It's important to note that doctrine and policy are not being changed, but the tone and emphasis are being changed. As one Vatican spokesperson I heard discussing the conference noted, the church has always stated that every person is a child of God, but now "that's the first thing we will say."
(It should also be noted that this is pretty much in keeping with Francis's M.O. up to this point. He hasn't actually changed any Catholic doctrine; he's just changed the conversation to emphasize portions of doctrine that have often been lost in the noise. [God's love for all people, the need to act with humility, presenting an attitude of servanthood to the world, etc.])
In the days since the document was released, there has been some strong pushback and attempts to clarify what is being said, especially from more traditional bishops. At this point, it's not clear what the final word or actions may be, but I'm still excited to see Francis making the effort to have the conversation.
I don't agree with the Catholic Church on everything that constitutes a "sin," but if we spend too much time telling those outside the church about sin, then that's all they hear and any word of welcome or grace (the most important part of the message) sounds false. The message shifts to one of "you need to get your life together before you're welcome in a church" and starts to include "faults" that go beyond sin like doubts or depression. Where else in our society do we have this kind of backwards expectation? We don't say, "get yourself healthy before you go to the hospital" or "become an expert in your preferred field of study before you apply for college."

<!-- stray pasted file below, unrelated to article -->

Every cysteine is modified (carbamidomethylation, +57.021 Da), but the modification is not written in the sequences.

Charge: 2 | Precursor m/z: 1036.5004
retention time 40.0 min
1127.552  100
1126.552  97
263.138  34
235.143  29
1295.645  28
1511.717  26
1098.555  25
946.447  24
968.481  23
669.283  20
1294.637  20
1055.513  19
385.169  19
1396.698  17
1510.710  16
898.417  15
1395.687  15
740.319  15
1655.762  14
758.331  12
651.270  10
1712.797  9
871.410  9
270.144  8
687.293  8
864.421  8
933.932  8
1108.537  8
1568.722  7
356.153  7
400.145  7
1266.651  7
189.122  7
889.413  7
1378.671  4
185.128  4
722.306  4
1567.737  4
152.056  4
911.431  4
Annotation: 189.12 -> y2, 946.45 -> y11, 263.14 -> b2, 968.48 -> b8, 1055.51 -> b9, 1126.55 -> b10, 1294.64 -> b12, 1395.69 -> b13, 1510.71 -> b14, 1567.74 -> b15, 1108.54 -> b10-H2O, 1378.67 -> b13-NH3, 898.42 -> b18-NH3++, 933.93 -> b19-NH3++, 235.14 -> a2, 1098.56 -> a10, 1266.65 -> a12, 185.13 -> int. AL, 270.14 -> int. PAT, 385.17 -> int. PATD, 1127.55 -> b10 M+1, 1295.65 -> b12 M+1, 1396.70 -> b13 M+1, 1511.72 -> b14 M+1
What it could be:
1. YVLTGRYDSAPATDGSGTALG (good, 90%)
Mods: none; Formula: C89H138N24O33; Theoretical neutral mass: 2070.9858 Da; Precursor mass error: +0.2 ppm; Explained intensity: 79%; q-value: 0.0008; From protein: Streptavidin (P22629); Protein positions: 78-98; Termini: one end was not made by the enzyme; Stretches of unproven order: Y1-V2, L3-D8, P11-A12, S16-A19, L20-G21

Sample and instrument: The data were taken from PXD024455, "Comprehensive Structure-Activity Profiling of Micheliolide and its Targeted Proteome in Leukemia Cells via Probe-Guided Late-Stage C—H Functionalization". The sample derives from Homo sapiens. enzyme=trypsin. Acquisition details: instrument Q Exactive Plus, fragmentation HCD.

This whole topic deserves more time and nuance than I'm going to give it in this blog, but please allow me to oversimplify by saying: the message from the church should always emphasize that sin (however we define it), doubts, or personal shortcomings should never stand in the way of being welcomed in church because we are all -- Christian and non-Christian -- imperfect and we are all -- Christian and non-Christian -- still loved desperately by God.
We don't need to get our life together to come to church because being in church--or better put, being in regular relationship with God and God's community--is how we are meant to get our life together. Francis has been showing through his words and actions that if we want to be effective at changing lives, it helps to first have a genuine relationship with a person. Jesus himself demonstrated this in his ministry (see John 8 as an example). If we start with loving people as they are and seek to serve rather than preach, I think we're far more likely to see the growth of God in them (and ourselves) that we hope for.
“Change has been; change will be.” -Collective Soul, “Reunion”